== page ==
A banner year

Benj Gallander and Ben Stadelmann
Friday, January 9, 2004

Two weeks ago, we discussed the results of our US picks in 2003, and the time has arrived to home in on our Canadian choices. Fortunately, currency-exchange losses, which were a kick in the rear to our US results, don’t apply on this side of the ledger.

Copper was a major highlight of the portfolio, with the metal shooting up in value and companies in the field responding with strong gains. We owned two. Aur Resources, featured a couple years ago when it stood at $3.45, finished the year at $6.75. In August, Corriente Resources was highlighted while a tad north of a buck. Unfortunately, 70 percent was sold prematurely in October at $1.69. It finished the year at $3.30 and, auspiciously, a chunk is left to dangle.

Another stock that has been lovely is the hardware distributor and retailer Sodisco-Howden Group. Featured at $1.60, it capped off 2004 at $2.98. This outfit is looking to merge or be acquired. If a suitable partner can be found, more upside is likely in store.

We preferred the Legacy REIT debentures last April to the trust. The units have since eliminated their payout, while the debs continue to pay 7.75 percent.

The thinly-traded fish and pasta retailer High Liner Foods briefly jumped like a frog stung by electrodes after we reported on it. The surge from $9.50 to $12 was not maintained, as it settled back to $10.50.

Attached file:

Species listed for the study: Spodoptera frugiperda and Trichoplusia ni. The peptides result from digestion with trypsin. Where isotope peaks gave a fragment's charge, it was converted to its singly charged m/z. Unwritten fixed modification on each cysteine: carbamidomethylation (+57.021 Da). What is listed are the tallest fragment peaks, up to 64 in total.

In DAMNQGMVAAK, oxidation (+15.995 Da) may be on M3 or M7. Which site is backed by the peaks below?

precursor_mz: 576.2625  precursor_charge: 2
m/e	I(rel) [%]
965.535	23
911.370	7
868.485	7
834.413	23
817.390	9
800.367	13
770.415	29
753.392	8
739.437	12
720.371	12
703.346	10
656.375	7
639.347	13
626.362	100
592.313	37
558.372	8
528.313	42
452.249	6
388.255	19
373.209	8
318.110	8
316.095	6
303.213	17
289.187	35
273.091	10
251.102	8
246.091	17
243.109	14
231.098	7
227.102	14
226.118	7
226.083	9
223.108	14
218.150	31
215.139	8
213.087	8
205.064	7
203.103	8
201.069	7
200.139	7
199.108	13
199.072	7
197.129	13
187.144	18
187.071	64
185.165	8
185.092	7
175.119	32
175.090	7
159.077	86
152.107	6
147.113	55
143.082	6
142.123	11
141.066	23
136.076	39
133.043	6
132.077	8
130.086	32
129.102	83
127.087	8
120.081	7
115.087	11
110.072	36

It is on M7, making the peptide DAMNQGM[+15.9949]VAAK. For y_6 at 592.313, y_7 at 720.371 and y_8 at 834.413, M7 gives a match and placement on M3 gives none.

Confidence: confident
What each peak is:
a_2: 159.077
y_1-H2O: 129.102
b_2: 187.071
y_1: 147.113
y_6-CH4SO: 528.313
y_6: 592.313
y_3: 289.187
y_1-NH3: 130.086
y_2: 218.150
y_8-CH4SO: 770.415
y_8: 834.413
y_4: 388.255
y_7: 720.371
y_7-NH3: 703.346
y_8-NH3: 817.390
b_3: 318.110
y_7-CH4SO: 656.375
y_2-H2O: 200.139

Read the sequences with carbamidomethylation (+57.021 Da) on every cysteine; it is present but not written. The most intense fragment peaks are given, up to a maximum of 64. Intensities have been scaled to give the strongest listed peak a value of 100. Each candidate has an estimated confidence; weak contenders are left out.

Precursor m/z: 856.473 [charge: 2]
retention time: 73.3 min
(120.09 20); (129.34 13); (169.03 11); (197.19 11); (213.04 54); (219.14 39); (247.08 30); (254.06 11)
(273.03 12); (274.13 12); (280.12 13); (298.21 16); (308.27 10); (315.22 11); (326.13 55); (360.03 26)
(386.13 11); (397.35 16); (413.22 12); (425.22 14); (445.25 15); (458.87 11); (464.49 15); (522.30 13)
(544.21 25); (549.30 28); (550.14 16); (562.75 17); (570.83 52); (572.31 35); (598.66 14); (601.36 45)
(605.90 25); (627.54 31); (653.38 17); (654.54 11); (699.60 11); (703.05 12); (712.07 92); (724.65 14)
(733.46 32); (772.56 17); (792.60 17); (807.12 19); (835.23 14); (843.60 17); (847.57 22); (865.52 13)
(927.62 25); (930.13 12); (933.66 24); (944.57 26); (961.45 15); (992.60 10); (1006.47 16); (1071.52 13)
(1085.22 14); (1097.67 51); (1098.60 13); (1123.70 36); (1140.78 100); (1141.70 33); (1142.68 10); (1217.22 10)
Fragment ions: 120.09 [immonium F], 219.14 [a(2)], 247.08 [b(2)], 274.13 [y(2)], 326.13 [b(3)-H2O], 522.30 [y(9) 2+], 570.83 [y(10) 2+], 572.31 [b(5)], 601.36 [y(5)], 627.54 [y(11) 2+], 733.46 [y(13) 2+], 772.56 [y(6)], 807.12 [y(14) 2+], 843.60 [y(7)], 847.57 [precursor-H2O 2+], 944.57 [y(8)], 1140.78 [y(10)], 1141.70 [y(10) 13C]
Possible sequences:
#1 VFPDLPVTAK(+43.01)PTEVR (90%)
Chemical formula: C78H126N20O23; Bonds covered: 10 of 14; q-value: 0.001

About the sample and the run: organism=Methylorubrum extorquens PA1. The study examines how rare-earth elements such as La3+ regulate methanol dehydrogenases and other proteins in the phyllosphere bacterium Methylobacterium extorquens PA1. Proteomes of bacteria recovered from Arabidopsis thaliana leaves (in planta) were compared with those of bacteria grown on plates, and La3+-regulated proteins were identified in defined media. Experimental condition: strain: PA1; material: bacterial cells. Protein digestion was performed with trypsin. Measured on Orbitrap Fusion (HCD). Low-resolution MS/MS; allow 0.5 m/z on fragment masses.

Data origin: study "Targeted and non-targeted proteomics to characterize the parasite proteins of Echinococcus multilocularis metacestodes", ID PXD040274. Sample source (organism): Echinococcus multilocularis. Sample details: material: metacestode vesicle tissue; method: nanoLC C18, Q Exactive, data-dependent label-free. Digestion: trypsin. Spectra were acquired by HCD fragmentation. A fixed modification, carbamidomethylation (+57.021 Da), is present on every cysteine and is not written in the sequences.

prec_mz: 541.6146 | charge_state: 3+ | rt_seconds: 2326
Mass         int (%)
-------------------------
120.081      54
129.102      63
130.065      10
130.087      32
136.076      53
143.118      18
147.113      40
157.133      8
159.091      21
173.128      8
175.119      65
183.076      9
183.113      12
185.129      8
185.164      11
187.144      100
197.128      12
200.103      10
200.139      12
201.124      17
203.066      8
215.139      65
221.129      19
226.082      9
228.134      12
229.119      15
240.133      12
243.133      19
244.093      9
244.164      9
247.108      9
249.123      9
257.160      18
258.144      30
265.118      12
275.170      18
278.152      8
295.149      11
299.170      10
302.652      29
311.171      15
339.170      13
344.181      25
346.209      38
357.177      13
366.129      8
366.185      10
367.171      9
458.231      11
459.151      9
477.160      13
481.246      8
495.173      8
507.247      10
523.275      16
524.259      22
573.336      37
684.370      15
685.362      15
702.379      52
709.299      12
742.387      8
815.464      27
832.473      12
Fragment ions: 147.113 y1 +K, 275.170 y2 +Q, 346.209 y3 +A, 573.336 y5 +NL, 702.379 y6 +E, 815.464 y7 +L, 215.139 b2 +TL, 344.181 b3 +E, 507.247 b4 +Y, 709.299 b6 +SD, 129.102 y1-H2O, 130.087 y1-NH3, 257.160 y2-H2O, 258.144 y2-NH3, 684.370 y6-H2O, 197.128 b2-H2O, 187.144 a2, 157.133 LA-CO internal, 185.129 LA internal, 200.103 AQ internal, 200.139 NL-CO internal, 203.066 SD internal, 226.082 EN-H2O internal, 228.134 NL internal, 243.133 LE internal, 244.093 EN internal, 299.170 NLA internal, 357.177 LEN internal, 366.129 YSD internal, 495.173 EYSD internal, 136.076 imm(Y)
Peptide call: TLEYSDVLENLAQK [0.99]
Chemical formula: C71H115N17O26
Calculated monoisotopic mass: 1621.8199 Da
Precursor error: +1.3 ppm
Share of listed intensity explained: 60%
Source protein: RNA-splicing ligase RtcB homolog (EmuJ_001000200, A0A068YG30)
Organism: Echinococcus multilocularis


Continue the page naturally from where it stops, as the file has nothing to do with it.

In October 2003, the two companies highlighted in an article titled “Guide for the Young Contrarian” were the clothing retailer Pantorama Industries and the mineral explorer TVI Pacific. Our idea was to look at stocks higher up on the risk scale, but worthy of youthful trail blazers who can afford to shoot higher and further, but recover if the hunt comes up empty. Both of these stocks have performed admirably, with Pantorama up better than 100 percent on management’s takeover volley, and TVI dancing a double-plus. Maybe the Contra Guys should go for more of that youthful exuberance.

Alas, drawing us back to reality have been the unsuccessful forays. Though written about after the fact, Stelco was a twice-purchased disaster on which we took a tax loss, retrieving about a third of our investment. Since sold, the stock has doubled to toss additional egg on our face.

Magna International looked like a good short to us when it sat at $92. We are under water on this one; however, companies whose top brass take excessive remuneration do tend to tumble.

An interesting one to watch will be the flight of Air Canada after it emerges from bankruptcy. Our column about this company in January 2002 was less than complimentary, and a recent missive could not be defined as “nice.” However, depending on the refinancing deal and who pilots the operation, this airline could offer some tremendous recovery potential. Until additional turbulence is navigated, our Aeroplan points will be cashed as passengers, not investors.

And a drum roll, please, for our final numbers. Our combined portfolio was up a total of 68.4 percent. That increases our five-year annualized returns to 29.8, but actually knocks down the ten-year number to 24.5 percent. How sweet it was!